Apart from communicating with the help of vocalizations, polar bears may also communicate with their body language and scent marking. With the help of body language, such as postures and movements, they communicate dominance, submission, and aggression.

Scent marking with urine and other secretions is another unique way of communicating with other polar bears in the territory. They mostly communicate through smell, touch, and sight. For example, you probably would have seen a male polar bear with averted eyes, a closed mouth, and a head down approaching another bear.

Basically, it shows that the male polar bear is trying to initiate a playfight. They also try to stand on their hind legs and push one another with their paws. Similarly, a mother polar bear uses her paws, body, or muzzle to protect, punish, and comfort her cubs.

What Other Animals Sound Exactly Like Polar Bears?

polar bear

There are no animals that sound exactly like polar bears. Some of the sounds of a polar bear may share similarities with those of other bear species.

For instance, the deep and resonant roars of polar bears might match the roars of other bear species like grizzly bears. However, they have differences in their pitch and intensity.

How To Decode Polar Bear Vocalizations in The Dens?

Polar Bears International organization helped us a lot to decide on polar bears’ vocalizations in the dens. Do you have any idea what the sounds of mother polar bears and their cubs actually mean? The reporter, Chad Van Gessel, states that the behavior of polar bears can be observed and decoded by listening to and decoding their sounds carefully.

The results said polar bears are known as quiet creatures. Mother polar bears are less vocal than males. But, the Cubs did not get this memo. The sounds of mothers and cubs in the dense were characterized into five primary groups:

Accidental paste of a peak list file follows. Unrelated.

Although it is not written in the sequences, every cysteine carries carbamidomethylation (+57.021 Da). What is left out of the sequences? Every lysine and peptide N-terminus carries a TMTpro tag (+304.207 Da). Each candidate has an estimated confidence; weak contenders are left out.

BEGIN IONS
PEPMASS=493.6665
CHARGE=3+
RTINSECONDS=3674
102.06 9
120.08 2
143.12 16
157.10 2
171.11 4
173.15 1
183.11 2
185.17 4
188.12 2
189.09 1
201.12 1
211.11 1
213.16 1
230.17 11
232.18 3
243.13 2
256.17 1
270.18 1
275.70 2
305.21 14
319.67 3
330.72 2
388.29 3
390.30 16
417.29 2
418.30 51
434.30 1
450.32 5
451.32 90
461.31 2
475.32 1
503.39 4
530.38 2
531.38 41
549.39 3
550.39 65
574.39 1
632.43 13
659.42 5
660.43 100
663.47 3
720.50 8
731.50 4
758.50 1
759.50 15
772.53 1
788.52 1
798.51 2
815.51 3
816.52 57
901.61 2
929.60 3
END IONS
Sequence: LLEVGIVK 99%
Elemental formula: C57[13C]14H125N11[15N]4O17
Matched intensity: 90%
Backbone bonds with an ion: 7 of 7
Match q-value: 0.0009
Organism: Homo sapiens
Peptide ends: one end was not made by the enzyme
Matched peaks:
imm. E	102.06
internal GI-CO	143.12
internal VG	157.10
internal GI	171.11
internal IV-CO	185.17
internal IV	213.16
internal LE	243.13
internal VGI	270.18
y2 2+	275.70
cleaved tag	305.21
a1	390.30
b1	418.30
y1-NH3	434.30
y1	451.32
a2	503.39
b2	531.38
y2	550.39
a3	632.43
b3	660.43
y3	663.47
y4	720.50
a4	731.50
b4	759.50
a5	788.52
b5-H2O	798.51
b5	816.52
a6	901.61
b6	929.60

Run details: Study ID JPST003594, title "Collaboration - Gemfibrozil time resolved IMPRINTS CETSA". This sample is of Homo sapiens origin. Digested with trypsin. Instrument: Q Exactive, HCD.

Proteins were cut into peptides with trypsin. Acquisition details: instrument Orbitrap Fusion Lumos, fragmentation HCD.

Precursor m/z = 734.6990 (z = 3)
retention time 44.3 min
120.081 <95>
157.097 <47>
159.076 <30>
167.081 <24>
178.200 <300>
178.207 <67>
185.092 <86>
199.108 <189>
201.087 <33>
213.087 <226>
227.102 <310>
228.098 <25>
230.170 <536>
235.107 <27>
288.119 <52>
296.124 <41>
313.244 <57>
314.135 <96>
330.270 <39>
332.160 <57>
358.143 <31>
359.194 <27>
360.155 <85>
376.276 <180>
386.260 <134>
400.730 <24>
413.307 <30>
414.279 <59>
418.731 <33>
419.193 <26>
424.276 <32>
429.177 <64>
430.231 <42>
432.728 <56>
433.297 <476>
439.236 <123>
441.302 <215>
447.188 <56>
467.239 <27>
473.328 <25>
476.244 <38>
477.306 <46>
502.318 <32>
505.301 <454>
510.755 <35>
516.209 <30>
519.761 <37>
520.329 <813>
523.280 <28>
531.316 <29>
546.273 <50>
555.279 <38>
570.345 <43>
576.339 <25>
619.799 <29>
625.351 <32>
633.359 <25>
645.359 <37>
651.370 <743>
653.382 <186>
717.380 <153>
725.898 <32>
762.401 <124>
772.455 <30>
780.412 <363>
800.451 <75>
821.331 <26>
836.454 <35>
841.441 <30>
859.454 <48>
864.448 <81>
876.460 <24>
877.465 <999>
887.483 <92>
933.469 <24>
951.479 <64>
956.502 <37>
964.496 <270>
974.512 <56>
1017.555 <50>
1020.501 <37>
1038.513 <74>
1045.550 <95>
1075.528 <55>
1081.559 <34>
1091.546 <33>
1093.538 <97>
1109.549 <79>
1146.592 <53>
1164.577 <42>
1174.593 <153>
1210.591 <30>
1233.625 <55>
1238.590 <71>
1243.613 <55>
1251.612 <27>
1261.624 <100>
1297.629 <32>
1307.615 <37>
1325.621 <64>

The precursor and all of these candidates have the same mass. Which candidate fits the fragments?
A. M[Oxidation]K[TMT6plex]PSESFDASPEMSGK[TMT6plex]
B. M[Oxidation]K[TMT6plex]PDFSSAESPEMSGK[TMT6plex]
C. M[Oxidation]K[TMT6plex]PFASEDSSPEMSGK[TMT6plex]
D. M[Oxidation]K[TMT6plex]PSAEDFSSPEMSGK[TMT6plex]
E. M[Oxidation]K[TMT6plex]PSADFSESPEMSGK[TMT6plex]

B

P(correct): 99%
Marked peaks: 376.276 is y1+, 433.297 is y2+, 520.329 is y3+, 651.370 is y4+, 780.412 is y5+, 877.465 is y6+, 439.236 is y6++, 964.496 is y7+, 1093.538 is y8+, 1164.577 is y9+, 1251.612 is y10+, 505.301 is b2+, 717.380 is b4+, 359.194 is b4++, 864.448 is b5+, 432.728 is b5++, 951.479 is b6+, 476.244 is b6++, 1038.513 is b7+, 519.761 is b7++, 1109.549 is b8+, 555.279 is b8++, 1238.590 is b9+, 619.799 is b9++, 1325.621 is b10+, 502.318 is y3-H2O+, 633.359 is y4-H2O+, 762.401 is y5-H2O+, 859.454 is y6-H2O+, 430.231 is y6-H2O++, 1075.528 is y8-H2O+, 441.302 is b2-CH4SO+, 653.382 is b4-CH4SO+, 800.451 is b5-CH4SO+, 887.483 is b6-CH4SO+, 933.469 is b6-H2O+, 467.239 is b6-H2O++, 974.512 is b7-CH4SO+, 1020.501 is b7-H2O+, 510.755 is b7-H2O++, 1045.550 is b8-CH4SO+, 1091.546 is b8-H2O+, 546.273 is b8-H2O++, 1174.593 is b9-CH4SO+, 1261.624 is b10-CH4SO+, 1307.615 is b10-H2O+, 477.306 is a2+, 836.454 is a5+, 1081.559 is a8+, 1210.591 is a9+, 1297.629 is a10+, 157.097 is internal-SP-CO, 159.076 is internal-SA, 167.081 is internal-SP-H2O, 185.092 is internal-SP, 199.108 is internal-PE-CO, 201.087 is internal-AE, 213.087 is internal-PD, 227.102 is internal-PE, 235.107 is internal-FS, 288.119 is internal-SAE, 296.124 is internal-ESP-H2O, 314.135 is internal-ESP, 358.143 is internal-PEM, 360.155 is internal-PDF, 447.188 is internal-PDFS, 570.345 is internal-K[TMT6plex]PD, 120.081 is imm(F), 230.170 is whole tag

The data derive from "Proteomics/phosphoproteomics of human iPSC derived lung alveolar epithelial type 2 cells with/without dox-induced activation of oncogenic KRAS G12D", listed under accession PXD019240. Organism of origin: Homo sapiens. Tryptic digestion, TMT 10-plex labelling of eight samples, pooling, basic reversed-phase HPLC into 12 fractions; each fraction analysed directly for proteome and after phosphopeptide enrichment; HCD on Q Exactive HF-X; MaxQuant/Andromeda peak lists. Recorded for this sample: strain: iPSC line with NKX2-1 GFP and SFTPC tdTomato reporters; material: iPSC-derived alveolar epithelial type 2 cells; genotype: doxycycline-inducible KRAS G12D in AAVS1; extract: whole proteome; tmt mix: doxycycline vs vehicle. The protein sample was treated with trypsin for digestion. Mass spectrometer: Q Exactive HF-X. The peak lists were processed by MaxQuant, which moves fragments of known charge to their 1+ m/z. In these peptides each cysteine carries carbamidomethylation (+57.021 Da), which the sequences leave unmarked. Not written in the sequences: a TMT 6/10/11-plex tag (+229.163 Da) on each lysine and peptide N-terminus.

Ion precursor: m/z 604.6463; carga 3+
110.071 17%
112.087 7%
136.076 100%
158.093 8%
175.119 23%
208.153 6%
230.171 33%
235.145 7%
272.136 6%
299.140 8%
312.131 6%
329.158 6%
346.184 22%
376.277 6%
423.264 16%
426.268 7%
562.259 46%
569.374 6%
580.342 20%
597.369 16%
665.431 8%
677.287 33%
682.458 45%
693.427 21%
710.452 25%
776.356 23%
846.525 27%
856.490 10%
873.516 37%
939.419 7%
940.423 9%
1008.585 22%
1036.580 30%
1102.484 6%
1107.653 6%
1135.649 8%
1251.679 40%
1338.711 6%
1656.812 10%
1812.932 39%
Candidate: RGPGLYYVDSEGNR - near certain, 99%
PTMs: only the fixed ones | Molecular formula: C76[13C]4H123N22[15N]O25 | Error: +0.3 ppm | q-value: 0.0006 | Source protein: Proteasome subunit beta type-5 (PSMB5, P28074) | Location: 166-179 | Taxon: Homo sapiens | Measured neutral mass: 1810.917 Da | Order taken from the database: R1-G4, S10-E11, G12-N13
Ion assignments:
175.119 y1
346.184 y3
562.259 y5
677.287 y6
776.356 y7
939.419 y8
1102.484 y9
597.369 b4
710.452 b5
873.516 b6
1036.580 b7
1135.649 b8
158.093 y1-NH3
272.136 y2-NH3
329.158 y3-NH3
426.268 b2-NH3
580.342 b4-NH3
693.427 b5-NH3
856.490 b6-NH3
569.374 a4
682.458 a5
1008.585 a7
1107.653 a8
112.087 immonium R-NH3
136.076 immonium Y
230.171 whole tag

1. Distress

Cubs make sounds of crying and screaming in the following situations:

  • When their mother is not near them.
  • When their mother shifts her position.
  • When their mother unintentionally moved them.

Despite the above scenarios, cubs may also cry when they don’t get their way.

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2. Discomfort

When cubs are feeling discomfort, they moan and groan. They may also make obscure vocalizations. When the cubs are not in a mood, then these sounds are often heard. They may also make these types of vocalizations when they are extremely uncomfortable.

3. Comfort

This group of vocalizations sounds a little cute. We call them “hmm, mmm, and uhm.” These sounds are heard when the cubs are sleeping peacefully, or they are being nursed properly. This has a bit of cub sound content, according to our interpretation.

4. Nursing Attempt

These vocalizations are heard when the cubs try to get the mother’s teat to nurse but lose it. They may also make these groups of sounds when they initiate suckling but are disrupted.

5. Nursing

This is one of the best-documented vocalizations. We call nursing vocalizations “humming.” You probably laugh after hearing this type of vocalization because it sounds exactly like a car. A car with a bad engine that is not catching sounds like a nursing group of vocalizations. In reality, the cubs make these sounds when they are drinking.

What Are the Maternal Vocalizations Of Polar Bears? Explain

polar bear

Maternal vocalizations are special types of sounds that the mother polar bears use to communicate with their cubs, establish bonds, and provide reassurance. According to the study by Polar Bears International organization, maternal vocalizations are split into the following three groups:

1. Rest

Breathing and snoring are included in the “Rest” group. These types of vocalizations are not technically grouped as vocalizations. However, the mother creates them when she is at ease or in a super calm mood.

2. Stress

Heavy breathing and panting are included in the “Stress” group of maternal vocalizations. Chuffing, a kind of gruff breathing or exhalation, is also part of this group. We interpret all these sounds as “Stress Vocalizations.”

These sounds were detected when the mother was navigating or recovering from stressful circumstances. For example, when the cubs are excessively crying or screaming, mothers take heavy breaths or pant.